Genetics of sanguinis-group streptococci in health and disease

Angela Nobbs, Jens Kreth

Research output: Chapter in Book/Report/Conference proceedingChapter

Abstract

Our view of oral streptococci has largely been influenced by the approach taken in the last century to identify etiologic agents of disease. As a consequence, beneficial aspects of streptococcal colonization of the oral cavity were initially overlooked. The first comprehensive analysis of the resident oral microbiota was accomplished in 2005 (1), and with this, a new picture began to emerge. With the availability of high-throughput sequencing techniques and an increased sensitivity in analysis methods, the presence of a defined microbiome associated with oral health has been shown (2). Alongside this, “omics” techniques have revealed that prevalent oral diseases such as caries and periodontal disease are polymicrobial in nature and the result of microbial dysbiosis (3, 4). Even more striking, the metabolic output of these mixed microbial communities seems to be more relevant than their precise microbial composition (4). This is also reflected by the fact that the severity of caries and periodontal disease is heavily influenced by the synergistic interactions of the individual members of the polymicrobial consortium, including metabolic cross-feeding and interspecies signaling with transcriptional adjustment to the metabolic output. Thus, the ecological context of the microbial community seems to be of importance to understanding oral health and disease development. As a consequence, polymicrobial diseases cannot be explained by the behavior of one bacterial species and certainly cannot be treated like diseases that follow Koch’s postulates (5 - 7). Novel approaches to combat oral polymicrobial diseases should therefore focus on the bacterial community that is present in the healthy oral cavity. Since oral streptococci are abundant during initial colonization of the tooth (8, 9), their function is to provide a favorable environment for incorporation of later species and to support accretion of the mature oral biofilm, which in general has a health-protecting function (10, 11).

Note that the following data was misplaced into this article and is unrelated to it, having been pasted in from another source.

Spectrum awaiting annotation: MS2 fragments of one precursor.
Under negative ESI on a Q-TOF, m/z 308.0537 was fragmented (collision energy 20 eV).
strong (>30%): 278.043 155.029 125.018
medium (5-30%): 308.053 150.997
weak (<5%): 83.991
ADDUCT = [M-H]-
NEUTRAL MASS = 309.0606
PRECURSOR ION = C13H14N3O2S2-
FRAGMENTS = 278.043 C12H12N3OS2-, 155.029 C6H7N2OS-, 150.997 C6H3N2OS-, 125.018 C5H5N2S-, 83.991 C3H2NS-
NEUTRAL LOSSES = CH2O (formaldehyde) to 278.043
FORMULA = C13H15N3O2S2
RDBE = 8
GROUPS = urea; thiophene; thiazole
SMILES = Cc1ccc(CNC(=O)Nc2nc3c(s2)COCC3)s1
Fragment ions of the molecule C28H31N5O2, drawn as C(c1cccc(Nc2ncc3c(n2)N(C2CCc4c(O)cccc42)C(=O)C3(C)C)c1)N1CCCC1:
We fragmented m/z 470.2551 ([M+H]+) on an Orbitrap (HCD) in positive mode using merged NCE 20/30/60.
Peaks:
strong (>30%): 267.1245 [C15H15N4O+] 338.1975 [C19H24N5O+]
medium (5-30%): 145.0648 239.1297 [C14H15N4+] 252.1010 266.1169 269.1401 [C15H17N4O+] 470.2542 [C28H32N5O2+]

Original languageEnglish (US)
Title of host publicationGram-Positive Pathogens
Publisherwiley
Pages449-460
Number of pages12
ISBN (Electronic)9781683670452
ISBN (Print)9781683670124
DOIs
StatePublished - Jan 1 2019

Keywords

  • Bacteriocin
  • Biofilm formation
  • Horizontal gene transfer
  • Molecular determinants
  • Quorum sensing circuit
  • Sanguinis-group streptococci
  • Two-component signaling systems

ASJC Scopus subject areas

  • Immunology and Microbiology(all)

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